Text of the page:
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I used a certain editor for many years and got used to selecting words with Alt+Return. I can't lose that habit and still try to do that in Vim too often, always without success.

So I try these:

noremap     <M-Return>  viw
noremap     <C-Return>  viw

You see, I am trying both, Alt+Return and Ctrl+Return. But neither works.

This works:

noremap     <C-M>   viw

I press Ctrl+m and the word is selected. But it comes with a strange side effect: Return/Enter alone also selects words! And I don't want that.

So it's a double question:

1) How can I make Alt+Enter select the current word (under cursor)?

2) Why does Return/Enter act like Ctrl+m?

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3 Answers

up vote 2 down vote accepted

Due to the way that the keyboard input is handled internally, this unfortunately isn't generally possible today, even in GVIM. Some key combinations, like Ctrl + non-alphabetic cannot be mapped, and Ctrl + letter vs. Ctrl + Shift + letter cannot be distinguished. (Unless your terminal sends a distinct termcap code for it, which most don't.) In insert or command-line mode, try typing the key combination. If nothing happens / is inserted, you cannot use that key combination. This also applies to <Tab> / <C-I>, <CR> / <C-M> / <Esc> / <C-[> etc. (Only exception is <BS> / <C-H>.) This is a known pain point, and the subject of various discussions on vim_dev and the #vim IRC channel.

Some people (foremost Paul LeoNerd Evans) want to fix that (even for console Vim in terminals that support this), and have floated various proposals, cp. http://groups.google.com/group/vim_dev/browse_thread/thread/626e83fa4588b32a/bfbcb22f37a8a1f8

But as of today, no patches or volunteers have yet come forward, though many have expressed a desire to have this in a future Vim 8 major release.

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The solution would depend on your terminal and how it's set up. Unix terminals generally send a meta character or sequence when you hold Alt and press another key. There are two traditional ways of sending meta characters to terminal programs:

  1. Take the ASCII value of the other key pressed (i.e. the one that's not Alt) and OR it with 128 (setting bit 7 high). This is discouraged these days because the resulting 8-bit character code isn't compatible with UTF-8 or even 8-bit encodings like Latin-1.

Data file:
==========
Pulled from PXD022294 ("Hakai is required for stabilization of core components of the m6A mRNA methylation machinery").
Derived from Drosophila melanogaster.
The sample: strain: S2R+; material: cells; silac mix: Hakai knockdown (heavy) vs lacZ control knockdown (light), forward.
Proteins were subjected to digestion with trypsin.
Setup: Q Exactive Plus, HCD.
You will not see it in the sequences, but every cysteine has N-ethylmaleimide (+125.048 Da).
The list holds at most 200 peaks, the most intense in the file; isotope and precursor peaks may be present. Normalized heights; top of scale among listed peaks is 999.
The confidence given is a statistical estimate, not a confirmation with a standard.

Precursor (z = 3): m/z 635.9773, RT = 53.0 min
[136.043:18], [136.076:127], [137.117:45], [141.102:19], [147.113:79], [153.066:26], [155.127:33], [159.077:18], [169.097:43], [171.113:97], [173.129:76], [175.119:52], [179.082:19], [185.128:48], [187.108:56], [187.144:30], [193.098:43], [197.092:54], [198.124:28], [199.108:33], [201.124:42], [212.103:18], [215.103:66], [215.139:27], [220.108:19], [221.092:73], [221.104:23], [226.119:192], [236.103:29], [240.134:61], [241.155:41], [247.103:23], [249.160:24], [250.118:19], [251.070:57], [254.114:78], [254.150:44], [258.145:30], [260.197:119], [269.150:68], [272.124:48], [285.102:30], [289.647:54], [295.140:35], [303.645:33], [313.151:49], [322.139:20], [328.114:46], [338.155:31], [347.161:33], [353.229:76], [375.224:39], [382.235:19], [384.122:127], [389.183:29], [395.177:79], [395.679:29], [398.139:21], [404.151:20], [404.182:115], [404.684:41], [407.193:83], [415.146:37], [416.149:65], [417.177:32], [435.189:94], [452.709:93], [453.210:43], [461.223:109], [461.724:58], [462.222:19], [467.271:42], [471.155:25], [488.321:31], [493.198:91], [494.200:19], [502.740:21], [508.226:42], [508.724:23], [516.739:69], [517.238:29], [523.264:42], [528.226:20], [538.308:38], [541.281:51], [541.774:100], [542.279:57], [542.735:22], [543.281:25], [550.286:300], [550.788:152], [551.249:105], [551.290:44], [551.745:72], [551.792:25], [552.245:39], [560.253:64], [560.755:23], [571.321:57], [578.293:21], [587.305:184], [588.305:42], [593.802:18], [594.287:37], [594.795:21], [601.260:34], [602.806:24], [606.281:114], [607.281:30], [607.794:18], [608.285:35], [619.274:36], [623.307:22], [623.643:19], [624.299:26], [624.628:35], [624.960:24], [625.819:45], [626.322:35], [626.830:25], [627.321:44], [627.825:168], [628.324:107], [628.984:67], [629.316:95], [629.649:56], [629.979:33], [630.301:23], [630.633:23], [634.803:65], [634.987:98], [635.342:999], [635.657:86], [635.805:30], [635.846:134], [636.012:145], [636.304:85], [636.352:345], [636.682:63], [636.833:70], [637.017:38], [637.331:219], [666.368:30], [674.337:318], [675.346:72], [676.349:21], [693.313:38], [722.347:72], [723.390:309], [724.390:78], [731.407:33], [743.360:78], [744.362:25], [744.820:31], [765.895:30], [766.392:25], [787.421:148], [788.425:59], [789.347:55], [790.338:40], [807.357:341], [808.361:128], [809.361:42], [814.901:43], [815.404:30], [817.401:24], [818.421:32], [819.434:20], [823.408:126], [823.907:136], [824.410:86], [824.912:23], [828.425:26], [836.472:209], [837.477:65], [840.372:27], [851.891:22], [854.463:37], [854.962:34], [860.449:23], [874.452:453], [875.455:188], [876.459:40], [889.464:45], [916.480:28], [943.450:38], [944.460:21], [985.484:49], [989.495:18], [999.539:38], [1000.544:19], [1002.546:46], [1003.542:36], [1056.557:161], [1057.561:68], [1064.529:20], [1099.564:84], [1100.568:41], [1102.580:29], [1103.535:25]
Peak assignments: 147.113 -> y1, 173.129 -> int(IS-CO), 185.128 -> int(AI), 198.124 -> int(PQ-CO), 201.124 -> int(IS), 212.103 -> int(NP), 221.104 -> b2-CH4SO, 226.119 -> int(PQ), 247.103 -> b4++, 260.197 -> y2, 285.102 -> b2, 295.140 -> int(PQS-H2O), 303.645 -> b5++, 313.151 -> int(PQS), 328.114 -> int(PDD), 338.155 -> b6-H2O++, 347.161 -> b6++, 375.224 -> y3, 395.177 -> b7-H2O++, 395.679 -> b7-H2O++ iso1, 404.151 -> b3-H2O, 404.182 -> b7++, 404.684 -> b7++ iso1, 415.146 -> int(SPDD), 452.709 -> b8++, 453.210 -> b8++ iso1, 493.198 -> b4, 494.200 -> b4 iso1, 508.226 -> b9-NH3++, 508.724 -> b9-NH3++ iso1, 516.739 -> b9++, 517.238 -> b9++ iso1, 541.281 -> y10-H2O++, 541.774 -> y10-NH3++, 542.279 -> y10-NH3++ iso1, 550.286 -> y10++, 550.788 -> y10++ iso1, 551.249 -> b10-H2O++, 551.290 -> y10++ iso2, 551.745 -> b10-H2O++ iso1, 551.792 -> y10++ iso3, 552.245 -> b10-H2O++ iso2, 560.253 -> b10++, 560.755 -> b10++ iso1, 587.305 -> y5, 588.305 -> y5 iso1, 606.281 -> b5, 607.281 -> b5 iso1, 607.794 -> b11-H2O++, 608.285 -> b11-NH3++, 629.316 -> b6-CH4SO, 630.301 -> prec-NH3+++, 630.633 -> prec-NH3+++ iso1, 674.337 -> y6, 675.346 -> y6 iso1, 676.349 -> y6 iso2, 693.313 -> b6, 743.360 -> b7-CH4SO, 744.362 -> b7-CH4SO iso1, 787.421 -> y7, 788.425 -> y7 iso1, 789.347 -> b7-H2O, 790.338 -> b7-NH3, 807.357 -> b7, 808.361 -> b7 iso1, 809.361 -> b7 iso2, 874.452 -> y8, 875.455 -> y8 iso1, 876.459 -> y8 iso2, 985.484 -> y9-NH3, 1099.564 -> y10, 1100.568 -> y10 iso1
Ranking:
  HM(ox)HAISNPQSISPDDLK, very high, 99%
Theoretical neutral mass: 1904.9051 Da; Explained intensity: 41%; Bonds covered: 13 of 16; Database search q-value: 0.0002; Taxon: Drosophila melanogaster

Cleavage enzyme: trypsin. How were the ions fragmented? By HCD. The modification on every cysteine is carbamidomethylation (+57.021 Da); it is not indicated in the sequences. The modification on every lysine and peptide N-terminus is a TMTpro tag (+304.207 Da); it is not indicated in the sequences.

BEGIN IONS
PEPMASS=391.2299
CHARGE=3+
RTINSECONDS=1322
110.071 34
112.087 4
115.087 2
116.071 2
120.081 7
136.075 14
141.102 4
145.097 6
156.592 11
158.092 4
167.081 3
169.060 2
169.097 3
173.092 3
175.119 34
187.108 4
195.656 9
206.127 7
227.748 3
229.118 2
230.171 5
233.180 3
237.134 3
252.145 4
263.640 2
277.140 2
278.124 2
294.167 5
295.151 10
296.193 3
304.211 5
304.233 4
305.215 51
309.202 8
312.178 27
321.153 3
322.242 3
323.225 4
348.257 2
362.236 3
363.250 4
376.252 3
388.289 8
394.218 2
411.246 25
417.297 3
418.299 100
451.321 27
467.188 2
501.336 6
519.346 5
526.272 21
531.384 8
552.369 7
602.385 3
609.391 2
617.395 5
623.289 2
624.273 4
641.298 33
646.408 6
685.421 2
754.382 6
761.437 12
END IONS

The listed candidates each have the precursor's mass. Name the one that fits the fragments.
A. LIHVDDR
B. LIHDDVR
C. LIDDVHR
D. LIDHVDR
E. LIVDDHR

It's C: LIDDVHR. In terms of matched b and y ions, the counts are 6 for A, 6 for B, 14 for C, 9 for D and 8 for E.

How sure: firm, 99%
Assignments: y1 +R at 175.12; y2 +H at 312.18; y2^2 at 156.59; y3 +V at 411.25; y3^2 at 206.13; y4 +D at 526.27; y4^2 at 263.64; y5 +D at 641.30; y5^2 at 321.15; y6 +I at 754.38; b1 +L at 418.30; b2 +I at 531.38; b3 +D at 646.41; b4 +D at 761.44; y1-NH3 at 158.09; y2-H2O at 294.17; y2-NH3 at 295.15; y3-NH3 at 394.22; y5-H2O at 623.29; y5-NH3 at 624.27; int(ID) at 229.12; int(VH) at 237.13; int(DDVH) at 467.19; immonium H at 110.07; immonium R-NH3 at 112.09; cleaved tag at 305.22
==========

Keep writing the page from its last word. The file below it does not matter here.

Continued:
2. Send an escape character, ASCII 27, and then the ASCII code for the other key. This works well with a variety of encodings, but it can complicate the handling of cases where you actually meant to send an explicit escape character, e.g. when you hit Esc in Vim.

If your terminal is set to use #2, you might be tempted to do noremap <Esc><CR> viw. However, this will make Vim pause any time it receives an escape. To avoid this, you can set an <A-CR> key code and use that in the map; this makes it so that Vim can treat the sequence as different from an escape+character sequence (in particular, the sequence can have a timeout that's much shorter than the one used by other mappings; since terminals send the escape character and the following character almost simultaneously, this can guard against accidentally triggering a key code when you're not trying to).

The set command itself interprets strings like <Esc> literally (i.e. doesn't convert that into ASCII 27), so you have to wrap it in an exec:

exec "set <A-CR>=\<Esc>\<CR>"

After that, you can finally do a mapping:

noremap <A-CR> viw

You probably also want to set a very short ttimeoutlen so you don't accidentally trigger this new mapping with EscReturn, e.g.

:set timeout timeoutlen=3000 ttimeoutlen=100

would make "normal" mappings wait a full 3 seconds between keys but key code mappings only a tenth of a second.

References:

  1. :h :set-termcap
  2. :h :map-alt-keys
  3. :h 'ttimeout'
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Open a terminal or put yourself in insert mode in vim and then press <c-v>Return and you will see why your <C-M> binding has that effect.

That should also explain to you why you can't bind <C-Return> or <M-Return> in console vim (you might be able to in gvim but I'm not sure).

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Ok, Ctrl+m is the same as Enter. That part of the mystery is solved. –  movingtype Jul 10 '13 at 18:01
    
That solves both parts if you think about it. If <Enter> is <C-M> then what would <C-Enter> be? Or <M-Enter>? Like I said, gvim might be able to bind these because it has additional keypress/etc. detection capabilities (though whether this key falls into the set that gvim can handle but vim can't I'm not sure). –  Etan Reisner Jul 10 '13 at 18:03
    
I don't use gvim, ever. –  movingtype Jul 10 '13 at 18:18
    
So you're saying it's not possible? –  movingtype Jul 10 '13 at 18:27
    
In console vim? I don't believe it is possible. I don't believe that is a generally representable key sequence. Current versions of xterm can represent it I believe but vim cannot use that representation format. –  Etan Reisner Jul 10 '13 at 18:28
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